• http://www.seopros.org Webmaster T

    Danny agreed that quality is subjective… adding quality varies from SERP to SERP which is why blocking a domain based on the assumption it’s all spam … is not search… it is a directory dressed up as a SE… and is obviously pandering to the SEO community. Unfortunately many SEO’s see spam as… sites positioned above me.

  • http://ninebyblue.com/ Vanessa Fox

    “But the overall point is that people are clearly searching for an answer to this type of question — and Demand is watching that and putting out something.”

    I dunno. I’d think that people searching for [compare cost of bamboo floors] are actually wanting to, you know, compare the costs of bamboo floors. Like a calculator comparison chart that shows actual prices of different brands.

  • http://www.destination360.com/ destination360

    Here’s a interesting result:


    Search result #1 Ehow/Demand Media
    Search result #2 Ehow/Demand Media
    Search result #6 UsaToday/Demand Media
    Search result #10 Trails/Demand Media

  • taylor

    Thanks for the peek into Bradford’s brain, Danny. Good stuff.

    It seems picking its battles is a nice strength for Demand — as you put it here, going after topics \where there’s clearly no flood of outstanding material.\

    I bet it becomes a whole lot easier to be the best click when you’re competing in under-served markets like that.

  • http://www.michael-martinez.com/ Michael Martinez

    “The real question is, will sites step up to provide really outstanding content and be rewarded by the search engines — and in turn, make searchers feel results are getting better, not noisier or worse.”

    Oh, it still takes a little more than that. As long as Google and Bing continue to reward link building, many sites that DO offer really outstanding content will continue to be overlooked for lack of pernicious link building.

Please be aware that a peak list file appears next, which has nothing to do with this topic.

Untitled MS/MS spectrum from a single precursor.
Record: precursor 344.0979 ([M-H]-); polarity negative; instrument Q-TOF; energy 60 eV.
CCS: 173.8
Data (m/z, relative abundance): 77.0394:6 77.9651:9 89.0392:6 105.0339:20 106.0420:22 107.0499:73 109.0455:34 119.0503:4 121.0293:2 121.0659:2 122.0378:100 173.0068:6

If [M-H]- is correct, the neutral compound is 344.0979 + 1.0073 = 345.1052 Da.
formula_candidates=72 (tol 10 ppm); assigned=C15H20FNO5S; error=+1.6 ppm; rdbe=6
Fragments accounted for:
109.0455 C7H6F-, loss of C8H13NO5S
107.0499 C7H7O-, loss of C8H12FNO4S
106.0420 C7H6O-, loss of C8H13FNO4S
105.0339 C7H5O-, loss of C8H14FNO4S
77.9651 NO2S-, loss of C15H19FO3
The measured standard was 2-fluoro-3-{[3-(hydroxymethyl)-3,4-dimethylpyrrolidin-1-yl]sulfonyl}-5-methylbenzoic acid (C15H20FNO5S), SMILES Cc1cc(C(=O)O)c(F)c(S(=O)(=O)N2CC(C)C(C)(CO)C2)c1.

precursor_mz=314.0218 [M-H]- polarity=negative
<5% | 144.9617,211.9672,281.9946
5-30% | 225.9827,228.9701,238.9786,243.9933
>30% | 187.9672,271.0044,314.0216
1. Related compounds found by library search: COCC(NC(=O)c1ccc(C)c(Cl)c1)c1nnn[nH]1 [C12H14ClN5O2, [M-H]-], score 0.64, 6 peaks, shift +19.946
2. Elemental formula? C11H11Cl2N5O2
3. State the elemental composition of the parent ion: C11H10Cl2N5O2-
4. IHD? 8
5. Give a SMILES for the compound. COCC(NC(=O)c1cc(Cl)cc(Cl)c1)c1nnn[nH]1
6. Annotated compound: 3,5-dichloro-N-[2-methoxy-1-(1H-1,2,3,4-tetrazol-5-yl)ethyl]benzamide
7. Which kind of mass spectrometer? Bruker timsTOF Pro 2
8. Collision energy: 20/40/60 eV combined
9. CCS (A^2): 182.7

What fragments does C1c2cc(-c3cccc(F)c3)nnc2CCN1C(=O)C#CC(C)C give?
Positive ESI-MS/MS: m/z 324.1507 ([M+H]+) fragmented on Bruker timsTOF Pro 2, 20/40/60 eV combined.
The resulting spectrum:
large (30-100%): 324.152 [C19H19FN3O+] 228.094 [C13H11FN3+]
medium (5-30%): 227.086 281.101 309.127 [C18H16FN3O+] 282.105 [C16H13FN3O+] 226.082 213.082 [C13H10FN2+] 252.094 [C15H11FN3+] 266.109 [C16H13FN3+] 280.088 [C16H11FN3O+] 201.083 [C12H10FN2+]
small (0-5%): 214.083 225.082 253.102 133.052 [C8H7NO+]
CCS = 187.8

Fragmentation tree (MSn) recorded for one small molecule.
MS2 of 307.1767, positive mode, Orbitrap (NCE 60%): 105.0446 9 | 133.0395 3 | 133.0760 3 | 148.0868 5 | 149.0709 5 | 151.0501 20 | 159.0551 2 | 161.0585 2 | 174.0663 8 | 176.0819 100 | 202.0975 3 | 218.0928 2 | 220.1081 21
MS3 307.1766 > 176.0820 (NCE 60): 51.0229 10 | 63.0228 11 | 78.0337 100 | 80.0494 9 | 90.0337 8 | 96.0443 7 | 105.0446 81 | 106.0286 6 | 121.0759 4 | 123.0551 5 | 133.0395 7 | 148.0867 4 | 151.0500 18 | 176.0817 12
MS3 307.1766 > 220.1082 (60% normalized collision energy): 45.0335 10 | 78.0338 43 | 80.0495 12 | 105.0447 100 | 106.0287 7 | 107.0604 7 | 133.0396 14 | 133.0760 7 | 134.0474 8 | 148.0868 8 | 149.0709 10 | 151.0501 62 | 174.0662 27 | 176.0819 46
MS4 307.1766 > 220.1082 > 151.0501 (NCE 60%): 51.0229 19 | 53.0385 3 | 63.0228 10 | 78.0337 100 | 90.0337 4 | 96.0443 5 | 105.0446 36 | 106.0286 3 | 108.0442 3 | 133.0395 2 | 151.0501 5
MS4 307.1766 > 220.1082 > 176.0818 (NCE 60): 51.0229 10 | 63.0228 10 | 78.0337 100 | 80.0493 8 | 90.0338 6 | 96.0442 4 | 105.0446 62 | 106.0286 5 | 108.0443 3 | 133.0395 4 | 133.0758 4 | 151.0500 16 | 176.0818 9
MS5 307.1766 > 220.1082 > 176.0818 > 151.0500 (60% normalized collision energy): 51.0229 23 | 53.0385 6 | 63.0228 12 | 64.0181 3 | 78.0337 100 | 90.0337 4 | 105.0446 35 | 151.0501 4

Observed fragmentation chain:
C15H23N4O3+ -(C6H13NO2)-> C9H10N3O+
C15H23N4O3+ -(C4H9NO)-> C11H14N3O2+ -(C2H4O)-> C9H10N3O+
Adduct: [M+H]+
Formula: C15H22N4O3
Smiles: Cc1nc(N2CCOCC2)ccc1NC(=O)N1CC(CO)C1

Once a keyword has been identified as monetizable, the search results lose their naturality very quickly.

  • http://polishingpeanuts.com ian anderson

    A large amount of the content is written by paid writers who have carried out some rudimentary research.

    The results related to plastering are a classic example. The advice is plain wrong. NO professional plasterer would advise anyone to carry out plastering in such a manner.

    However, ranking against these article is near impossible.

  • DTS

    OK, a couple things. First, why do people type in complete sentences to google? It’s not, to the best of my knowledge, a natural language search engine, it’s basically a keyword search engine. The equivalent query I would use is just “bahamas packing”; that search turned up the packing light thing, plus a bunch of other virtualtourist.com stuff, but not the Demand Media stuff your “how to” post did.

    Second, the question of what virtualtourist.com is. Didn’t take much to find out; googling lead straight to wikipedia if you skip the links back to virtualtourist.com. Wikipedia agrees with virturaltourist.com’s self description, it’s a travel forum sight with a lot of members, dating back to 2001, I assume long before the days of SEO and content farms. Seems perfectly legitimate and useful, the individual entrees may not be comprehensive, but if you go through the list you get some reasonable tips and you can presumablly contact the active people there directly for more info.